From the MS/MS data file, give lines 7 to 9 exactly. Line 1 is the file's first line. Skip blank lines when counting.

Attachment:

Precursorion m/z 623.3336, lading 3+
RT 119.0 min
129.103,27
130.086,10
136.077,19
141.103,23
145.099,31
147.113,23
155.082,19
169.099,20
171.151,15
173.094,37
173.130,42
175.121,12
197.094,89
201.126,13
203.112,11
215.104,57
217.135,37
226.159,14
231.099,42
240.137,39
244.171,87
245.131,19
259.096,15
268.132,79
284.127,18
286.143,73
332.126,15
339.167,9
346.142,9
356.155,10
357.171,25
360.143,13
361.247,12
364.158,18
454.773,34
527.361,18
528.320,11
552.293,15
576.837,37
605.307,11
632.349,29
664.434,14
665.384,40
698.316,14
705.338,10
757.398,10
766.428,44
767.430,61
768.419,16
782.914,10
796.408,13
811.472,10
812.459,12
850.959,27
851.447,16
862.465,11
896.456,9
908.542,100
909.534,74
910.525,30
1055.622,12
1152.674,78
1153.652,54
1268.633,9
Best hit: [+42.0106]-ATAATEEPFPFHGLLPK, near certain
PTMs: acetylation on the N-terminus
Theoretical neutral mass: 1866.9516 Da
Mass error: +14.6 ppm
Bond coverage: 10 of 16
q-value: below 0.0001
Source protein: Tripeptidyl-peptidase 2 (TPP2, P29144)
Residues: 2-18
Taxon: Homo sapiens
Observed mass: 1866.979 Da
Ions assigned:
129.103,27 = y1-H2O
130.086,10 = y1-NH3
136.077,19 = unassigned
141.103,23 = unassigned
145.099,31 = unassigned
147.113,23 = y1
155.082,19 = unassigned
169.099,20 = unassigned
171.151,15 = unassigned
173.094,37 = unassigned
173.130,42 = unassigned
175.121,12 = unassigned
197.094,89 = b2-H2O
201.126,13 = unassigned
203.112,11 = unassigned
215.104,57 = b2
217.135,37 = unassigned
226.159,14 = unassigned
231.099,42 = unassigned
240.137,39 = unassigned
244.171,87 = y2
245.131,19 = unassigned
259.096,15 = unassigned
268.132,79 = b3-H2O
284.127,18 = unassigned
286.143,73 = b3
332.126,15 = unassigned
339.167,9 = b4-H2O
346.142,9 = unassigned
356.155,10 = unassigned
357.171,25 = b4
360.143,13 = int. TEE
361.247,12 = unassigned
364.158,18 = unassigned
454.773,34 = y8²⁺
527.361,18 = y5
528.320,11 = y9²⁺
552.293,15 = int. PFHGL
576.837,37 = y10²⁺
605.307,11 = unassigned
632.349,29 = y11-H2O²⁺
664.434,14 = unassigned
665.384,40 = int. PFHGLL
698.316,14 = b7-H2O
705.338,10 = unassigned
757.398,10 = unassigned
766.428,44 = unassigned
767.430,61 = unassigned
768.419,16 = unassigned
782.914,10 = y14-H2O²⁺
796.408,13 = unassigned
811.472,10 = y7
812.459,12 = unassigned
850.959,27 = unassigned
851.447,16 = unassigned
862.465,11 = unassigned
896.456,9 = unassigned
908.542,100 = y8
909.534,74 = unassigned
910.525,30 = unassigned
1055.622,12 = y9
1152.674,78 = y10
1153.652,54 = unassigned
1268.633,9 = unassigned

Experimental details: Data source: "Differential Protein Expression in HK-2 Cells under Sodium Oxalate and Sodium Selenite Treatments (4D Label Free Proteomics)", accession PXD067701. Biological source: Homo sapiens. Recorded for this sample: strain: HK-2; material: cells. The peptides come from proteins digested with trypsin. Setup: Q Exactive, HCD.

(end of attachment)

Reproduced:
145.099,31
147.113,23
155.082,19